EVERYTHING You Ever Need To Know About Pull Ups – Getting Your First, Improving Reps & How To Make Them Superhuman!
In this article I will present you with all the knowledge I have on pull up development from any stage, whether you’re unable to do one or can do 20. This post will serve as a bible of sorts and should inspire you to work on one of the most fundamental movement patterns the human body has ever seen.
We can get overly fancy and talk about handstands, muscle ups and human flags but if there’s one move more sought after than any other, and also simpler than any other, it’s the ‘basic’ pull up.
I used the term basic as it’s considered a calisthenics basic; a vertical pull that sets the foundation for a whole host of more advanced moves – muscle ups, one arm pull/chin ups and front levers to name a few!
It’s far from basic in the eyes of the general public and even less basic when we begin to distinguish a ‘pull up’ in the eyes of the masses and a pull up in my eyes. This article will teach you the differences between pull ups that simply get the chin above the bar at all costs and pull ups that actually build your back muscles, sculpt your arms and springboard you to more demanding moves down the line.
Before we go any further I’d like to clarify that everything you read here is applicable to chin ups as well – hand position is virtually irrelevant.
The Pull Up – What’s All The Fuss About?
75-90% of all females I’ve worked with within fitness have had a pull up as their absolute number one goal. To them it’s the holy grail. The end journey. The seemingly impossible task. Something only men can do?
And for the boys……..well, they’re never satisfied with their current level – they nearly always know either their form (and/or) their rep count could/should be higher.
But isn’t this all in the name of vain aesthetic interests and cheap ego boosting? Does the pull up have functionality? Aka will it help you in real life situations? This is an area I always like to consider when selecting exercises for clients I work with. Sure, I want you looking good and feeling good but more than that I want you damn well moving good! And, I want those movements bettering your life in as many ways as possible.
Pull up proficiency will help you with a swarm of day to day situations. If you ever need to climb anything, whether that’s over a fence, a wall or even in sport specific (rock climbing?) situations, your pulling strength will be the determining factor in your success. Plain and simple.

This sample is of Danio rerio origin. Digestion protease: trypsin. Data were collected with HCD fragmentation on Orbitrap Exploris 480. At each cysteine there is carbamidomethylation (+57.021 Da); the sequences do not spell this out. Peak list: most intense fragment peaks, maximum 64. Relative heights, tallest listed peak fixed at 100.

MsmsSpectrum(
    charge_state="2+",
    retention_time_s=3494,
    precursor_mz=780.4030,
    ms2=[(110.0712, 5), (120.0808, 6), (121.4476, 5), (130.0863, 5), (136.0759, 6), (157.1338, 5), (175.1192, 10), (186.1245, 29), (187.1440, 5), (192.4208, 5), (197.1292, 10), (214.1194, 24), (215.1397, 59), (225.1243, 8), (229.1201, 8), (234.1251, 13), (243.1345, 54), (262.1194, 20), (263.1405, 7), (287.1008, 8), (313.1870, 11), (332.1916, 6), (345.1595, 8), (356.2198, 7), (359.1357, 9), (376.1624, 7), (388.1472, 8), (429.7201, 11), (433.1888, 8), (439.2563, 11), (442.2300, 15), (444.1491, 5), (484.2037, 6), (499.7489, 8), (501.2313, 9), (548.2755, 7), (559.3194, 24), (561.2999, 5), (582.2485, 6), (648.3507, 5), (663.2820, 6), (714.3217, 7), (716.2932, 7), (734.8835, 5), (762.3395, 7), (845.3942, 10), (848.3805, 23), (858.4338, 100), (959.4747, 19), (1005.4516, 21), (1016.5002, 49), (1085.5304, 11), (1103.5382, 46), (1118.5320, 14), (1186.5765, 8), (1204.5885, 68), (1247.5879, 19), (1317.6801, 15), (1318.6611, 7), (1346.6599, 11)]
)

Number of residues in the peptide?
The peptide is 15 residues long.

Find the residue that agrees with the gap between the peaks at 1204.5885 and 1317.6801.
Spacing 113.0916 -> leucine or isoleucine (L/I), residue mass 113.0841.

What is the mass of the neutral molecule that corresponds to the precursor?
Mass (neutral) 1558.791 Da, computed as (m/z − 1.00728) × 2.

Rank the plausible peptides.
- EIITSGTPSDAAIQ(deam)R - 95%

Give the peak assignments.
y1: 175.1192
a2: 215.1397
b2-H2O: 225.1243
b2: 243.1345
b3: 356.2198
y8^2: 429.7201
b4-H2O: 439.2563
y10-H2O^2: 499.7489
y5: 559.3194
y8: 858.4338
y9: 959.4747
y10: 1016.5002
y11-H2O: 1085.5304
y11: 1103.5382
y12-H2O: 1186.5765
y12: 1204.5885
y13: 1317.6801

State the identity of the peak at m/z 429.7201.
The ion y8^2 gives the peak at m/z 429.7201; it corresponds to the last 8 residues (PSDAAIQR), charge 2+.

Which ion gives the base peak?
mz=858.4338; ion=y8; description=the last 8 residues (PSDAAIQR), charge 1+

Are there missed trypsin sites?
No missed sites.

Let’s also not forget the pull up is a slightly indirect grip builder. There’s very solid research supporting the correlation between grip strength and anti-aging. And I beg the question: what strength could be more functional than the strength of your hands?! Your hands are the force conductor for SO SO MANY tasks in life.
Compounding this knowledge, you’ll find the better you get at pull ups, the stronger your upper body gets all round. Your core will function better and even moves that use antagonistic (opposite) muscles tend to get easier without too much direct training (trust me on my anecdotal experience here).
What About The Show-Boating?
You’re only allowed to showboat once you have a good understanding of why pull ups are a key movement pattern in an exercise routine, and, how to do them with exquisite technique, deal?
Then you can hit the park and rep it out in front of any admirers you can find. Of course it’s perfectly fine to showcase your strength and hard work, I mean that’s what Instagram’s for, right? I like to call it a celebration of one’s achievements instead of the bragging platform social media can be for so many people.
I guess it all comes down to your perspective.
Pull Up Crimes – Never Do Any Of These….
1) The ‘invisible back’ pull up
You can pull above the bar pretty comfortably, you can even pause above the bar for a few seconds……..but we don’t see any back muscles whatsoever. What we see is a rounded upper back and spread scapula. This is the infamous ‘backless’ pull up! The cause for this is most often a lack of scapula retraction strength; as the body tries to call on the anterior muscles (chest & shoulders) to account for posterior weakness.
The Fix: Make a conscious effort to pull the shoulder blades back and down at the top of each rep. If need be, film your sets until you start to actually see your back at the top of a pull up. Even if you have to drop down to sets of 1-3 you’ll still see much better back gains long term and have far better posture.
2) The ‘Pulser’
If we’re being generous we can call this a ‘quarter rep’. Half rep is far too kind. These are the folks who don’t even initiate the pull from an active hang – they pull with a clear as day BEND in their arms. And they don’t even clear the bar with their chin at the top either. This technique is usually due to 2 factors: 1) a lack of strength in the extremes of the range of motion (top and bottom). 2) Silly bodybuilidng folklore of keeping tension on the muscle…….
What we need to realise is you only get strong in the range you train in. Want to quarter rep? You’ll only be strong in 25 percent of the range!
The Fix: Barge the ego aside and work through a full range of motion. You might have to revert back to negatives, assisted reps or lat pulldown work……whatever the case you’ll make far far better results long term than you ever would pulsing in a tiny range.